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HomeArchive‘Shrek’ Director Speaks on Graphic Design

‘Shrek’ Director Speaks on Graphic Design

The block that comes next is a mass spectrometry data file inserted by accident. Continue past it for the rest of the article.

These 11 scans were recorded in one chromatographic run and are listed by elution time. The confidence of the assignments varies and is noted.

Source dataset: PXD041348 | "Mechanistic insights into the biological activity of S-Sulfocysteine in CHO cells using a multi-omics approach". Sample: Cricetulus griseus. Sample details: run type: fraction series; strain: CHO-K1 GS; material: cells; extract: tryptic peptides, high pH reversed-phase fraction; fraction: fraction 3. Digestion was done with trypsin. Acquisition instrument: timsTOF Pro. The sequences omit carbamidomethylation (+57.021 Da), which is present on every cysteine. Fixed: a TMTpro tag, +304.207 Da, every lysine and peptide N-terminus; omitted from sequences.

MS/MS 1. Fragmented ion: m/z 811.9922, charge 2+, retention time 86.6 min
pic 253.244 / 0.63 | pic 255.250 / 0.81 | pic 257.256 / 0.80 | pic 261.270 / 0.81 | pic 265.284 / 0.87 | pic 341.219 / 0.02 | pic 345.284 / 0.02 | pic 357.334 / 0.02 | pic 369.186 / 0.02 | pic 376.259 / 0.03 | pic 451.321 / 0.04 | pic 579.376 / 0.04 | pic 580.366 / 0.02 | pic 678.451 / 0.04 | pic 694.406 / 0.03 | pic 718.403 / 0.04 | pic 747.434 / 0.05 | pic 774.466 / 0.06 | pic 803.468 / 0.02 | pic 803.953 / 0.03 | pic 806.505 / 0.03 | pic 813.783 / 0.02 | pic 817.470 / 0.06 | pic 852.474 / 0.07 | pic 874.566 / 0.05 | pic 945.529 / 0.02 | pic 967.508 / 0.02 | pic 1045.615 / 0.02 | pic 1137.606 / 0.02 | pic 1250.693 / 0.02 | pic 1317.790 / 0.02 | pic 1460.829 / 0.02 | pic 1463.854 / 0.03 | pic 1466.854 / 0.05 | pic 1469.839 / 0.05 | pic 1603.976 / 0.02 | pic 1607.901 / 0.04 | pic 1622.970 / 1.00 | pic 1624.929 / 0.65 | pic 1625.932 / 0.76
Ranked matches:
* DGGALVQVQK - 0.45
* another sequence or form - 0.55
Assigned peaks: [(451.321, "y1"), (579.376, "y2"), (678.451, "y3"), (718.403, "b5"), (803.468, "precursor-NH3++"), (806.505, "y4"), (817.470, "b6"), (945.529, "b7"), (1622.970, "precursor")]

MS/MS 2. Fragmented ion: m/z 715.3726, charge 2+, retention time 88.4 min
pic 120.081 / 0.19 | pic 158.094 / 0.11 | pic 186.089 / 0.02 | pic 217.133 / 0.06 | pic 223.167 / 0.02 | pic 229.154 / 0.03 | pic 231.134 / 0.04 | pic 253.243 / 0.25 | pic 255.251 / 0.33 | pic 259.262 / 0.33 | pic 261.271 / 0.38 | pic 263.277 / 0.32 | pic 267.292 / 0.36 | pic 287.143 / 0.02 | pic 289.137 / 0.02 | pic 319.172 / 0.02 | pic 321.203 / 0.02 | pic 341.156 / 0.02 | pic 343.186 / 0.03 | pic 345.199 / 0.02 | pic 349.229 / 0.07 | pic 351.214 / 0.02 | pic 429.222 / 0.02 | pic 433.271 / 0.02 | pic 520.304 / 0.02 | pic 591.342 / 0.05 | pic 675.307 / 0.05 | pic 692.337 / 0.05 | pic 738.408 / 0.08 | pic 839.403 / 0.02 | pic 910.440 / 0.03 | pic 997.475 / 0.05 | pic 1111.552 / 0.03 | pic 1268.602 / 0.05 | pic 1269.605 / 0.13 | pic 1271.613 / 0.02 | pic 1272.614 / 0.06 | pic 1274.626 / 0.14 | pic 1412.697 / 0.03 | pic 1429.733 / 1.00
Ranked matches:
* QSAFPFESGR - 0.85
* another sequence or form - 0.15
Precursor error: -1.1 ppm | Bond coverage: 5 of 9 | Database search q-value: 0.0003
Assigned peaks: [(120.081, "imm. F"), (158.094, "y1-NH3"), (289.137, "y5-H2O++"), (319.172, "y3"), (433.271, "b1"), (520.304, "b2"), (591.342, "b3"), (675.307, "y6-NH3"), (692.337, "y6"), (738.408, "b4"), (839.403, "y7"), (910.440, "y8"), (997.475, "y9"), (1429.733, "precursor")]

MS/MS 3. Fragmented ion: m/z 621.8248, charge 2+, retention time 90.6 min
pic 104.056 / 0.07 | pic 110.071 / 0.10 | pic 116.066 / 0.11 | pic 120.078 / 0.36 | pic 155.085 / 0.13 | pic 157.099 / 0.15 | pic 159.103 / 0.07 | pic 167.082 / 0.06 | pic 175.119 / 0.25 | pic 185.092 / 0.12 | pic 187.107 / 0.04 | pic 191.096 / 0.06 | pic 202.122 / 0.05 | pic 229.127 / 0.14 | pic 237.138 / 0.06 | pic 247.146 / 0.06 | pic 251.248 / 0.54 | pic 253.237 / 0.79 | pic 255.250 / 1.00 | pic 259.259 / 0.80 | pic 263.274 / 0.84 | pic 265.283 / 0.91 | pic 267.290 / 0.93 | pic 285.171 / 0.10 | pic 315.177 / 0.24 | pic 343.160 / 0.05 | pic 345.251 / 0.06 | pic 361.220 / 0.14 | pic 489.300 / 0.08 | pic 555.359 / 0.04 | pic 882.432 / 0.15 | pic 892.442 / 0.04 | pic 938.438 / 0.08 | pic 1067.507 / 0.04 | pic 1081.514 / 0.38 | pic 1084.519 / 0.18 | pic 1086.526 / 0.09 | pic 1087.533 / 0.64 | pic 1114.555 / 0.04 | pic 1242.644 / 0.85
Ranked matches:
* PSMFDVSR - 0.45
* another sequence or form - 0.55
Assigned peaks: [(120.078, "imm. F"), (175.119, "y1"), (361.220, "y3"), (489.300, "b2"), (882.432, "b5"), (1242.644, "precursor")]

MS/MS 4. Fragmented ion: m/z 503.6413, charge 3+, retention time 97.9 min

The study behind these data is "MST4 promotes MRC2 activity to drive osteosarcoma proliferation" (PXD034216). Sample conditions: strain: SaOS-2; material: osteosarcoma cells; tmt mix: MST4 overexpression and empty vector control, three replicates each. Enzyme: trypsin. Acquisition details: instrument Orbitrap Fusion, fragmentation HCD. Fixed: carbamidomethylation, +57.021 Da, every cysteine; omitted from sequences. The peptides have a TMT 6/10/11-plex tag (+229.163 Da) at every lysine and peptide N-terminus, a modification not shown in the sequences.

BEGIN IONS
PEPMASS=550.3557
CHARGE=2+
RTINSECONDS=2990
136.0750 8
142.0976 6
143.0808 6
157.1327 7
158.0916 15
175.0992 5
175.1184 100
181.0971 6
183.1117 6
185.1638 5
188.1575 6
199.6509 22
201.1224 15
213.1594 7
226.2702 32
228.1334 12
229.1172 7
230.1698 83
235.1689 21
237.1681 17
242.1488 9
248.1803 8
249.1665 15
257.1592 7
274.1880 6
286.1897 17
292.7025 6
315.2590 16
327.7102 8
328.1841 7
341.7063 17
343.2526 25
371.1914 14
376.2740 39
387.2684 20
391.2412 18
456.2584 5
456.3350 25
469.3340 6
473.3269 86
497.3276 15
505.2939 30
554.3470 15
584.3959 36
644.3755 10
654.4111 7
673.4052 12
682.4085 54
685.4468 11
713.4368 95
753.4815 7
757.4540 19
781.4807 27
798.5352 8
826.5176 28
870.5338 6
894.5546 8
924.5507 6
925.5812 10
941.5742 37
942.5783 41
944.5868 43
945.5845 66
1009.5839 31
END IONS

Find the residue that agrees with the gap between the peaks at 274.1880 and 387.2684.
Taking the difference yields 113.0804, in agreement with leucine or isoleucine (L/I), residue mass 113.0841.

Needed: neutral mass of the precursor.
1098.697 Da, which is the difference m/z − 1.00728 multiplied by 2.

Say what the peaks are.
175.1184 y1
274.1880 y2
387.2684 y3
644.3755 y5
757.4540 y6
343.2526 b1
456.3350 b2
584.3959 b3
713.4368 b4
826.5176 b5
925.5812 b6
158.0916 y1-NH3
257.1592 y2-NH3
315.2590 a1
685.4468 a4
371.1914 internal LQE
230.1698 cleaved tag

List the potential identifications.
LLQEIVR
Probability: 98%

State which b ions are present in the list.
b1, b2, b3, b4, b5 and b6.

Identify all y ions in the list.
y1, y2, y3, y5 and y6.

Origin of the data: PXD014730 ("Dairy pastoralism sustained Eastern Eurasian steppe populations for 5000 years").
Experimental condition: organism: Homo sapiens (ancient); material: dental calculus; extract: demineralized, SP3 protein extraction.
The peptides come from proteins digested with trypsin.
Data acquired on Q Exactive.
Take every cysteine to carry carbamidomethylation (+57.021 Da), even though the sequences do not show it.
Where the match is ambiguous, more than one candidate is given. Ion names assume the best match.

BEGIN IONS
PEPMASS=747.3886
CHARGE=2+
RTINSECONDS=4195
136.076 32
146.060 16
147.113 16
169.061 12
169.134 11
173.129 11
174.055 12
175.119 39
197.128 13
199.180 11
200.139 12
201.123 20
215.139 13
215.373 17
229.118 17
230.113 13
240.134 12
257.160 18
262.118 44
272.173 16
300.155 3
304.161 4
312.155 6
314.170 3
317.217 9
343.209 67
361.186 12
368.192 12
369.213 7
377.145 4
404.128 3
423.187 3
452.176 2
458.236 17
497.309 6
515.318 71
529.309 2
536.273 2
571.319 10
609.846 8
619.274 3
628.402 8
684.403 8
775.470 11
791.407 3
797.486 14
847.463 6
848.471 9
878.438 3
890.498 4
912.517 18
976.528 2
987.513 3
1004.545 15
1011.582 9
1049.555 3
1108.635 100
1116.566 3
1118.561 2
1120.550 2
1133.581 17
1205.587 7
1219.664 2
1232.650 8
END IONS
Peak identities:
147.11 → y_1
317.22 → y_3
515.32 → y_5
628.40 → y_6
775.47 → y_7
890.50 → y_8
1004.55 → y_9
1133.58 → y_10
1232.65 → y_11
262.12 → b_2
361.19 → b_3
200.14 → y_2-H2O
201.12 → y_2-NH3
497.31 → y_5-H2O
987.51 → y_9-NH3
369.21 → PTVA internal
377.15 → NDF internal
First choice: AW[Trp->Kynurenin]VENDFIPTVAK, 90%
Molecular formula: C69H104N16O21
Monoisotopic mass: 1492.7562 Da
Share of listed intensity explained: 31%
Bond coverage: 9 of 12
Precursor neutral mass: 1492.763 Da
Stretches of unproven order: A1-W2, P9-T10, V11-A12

FROM a kid’s point of view, Vicky Jensen was one of the invisible hands responsible for Saturday mornings in front of the TV in the 1970s and ’80s.The graphic-arts professional was an integral part of animation teams during the cartoon evolution in technological complexity, from paintings on cels to digital graphics and progression into the computer age.Jensen ascended the animated-film ranks from a lowly start as a background painter to her debut as a director of DreamWorks’ “Shrek,” then “Shark Tale,” dabbling in live action and working for a handful of the biggest names in the industry.Last week, Jensen returned to her half- Costa Rican roots – her mother is from here – to impart some of her expertise to graphic design students at the private Universidad Veritas, in the southeastern San José district of Zapote. Her international heritage is fitting for Veritas, which has so many foreign students that it opened its own office of tourism.JENSEN had a hand in some of the defining cartoons of the ’70s and ’80s, such as Hanna-Barbera’s “The Smurfs” and “The Flintstones,” for which she painted the backgrounds – including those that looked like a single drawing on a conveyor belt when Fred chased Barney around their stone homes, passing the same couch a dozen times. She laughs about those, saying they are a sign of low-budget animation, called short repeat pans, which are a strip of background cels that are moved under the characters, shot twice with the camera, then moved again when new cels of the characters with limbs in different positions have been placed.Jensen drew the storyboards for the “He-Man” series of the ’80s, performing the creative work of mapping each scene with a pencil drawing, to be later drawn and painted by the art minions. “‘He-Man’ taught me a lot about visualizing a story,” she said. The animator also designed backgrounds and storyboards for heavyweight cartoon companies Filmation, Marvel, Disney Television and Warner Bros., working on “Tasmania,” “Batman” “Jem,” “Mighty Mouse” and “Ren and Stimpy.”“It’s the most direct way to get into directing,” she said. “You look at the script and try to make it funnier.”THAT fast track to directorship landed her a job as art director on 1992’s “FernGully: The Last Rainforest,” and she eventually signed on with Dream-Works, where she had a hand in “The Road to El Dorado” and “Chicken Run,” both released in 2000, before joining the crew of “Shrek” (2001) as the co-director with Andrew Adamson.“I was a bit of a ham,” she said. “I was loud and I drew well, so they decided I should direct.”Originally, comedian Chris Farley was slated to play the role of Shrek, and had voiced-over a few scenes before his death in 1997 at age 33. Mike Myers of “Austin Powers” fame then took the role, and most of the scenes were rewritten to accommodate his style.“Myers tried it with his own voice, then he thought it would be funnier in a character,” Jensen said.So, the Canadian-born comedian put on the famous Scottish accent that Shrek fans know – a decision that made him a little nervous, Jensen said, because he also used it for the role of Fat Bastard in the Austin Powers movies.Jensen herself nearly had a voice part in the movie – originally, she voiced the old lady who tries to sell the donkey in the beginning, but co-director Adamson nixed the idea, saying she sounded too much like herself.Both “Shrek” and “Shark Tale” were voiced in multiple languages for international distribution. Jensen helped find comedians in the destination countries to do the voices.THE animation expert offered a workshop to students last week, giving them pointers and evaluating their work. The little she saw displayed in the school’s hallways on mounts hung from the ceiling was impressive, she said.And it should be among the most impressive in the region; the Universidad Veritas students are the first in Central and South America to formally study digital animation in a university in their home countries.“(Usually) to learn this stuff you have to teach yourself or be from a wealthy family and study in the United States,” said Adekoye Adams, digital animation department director.For information on the university’s programs, visit or call 283-4747.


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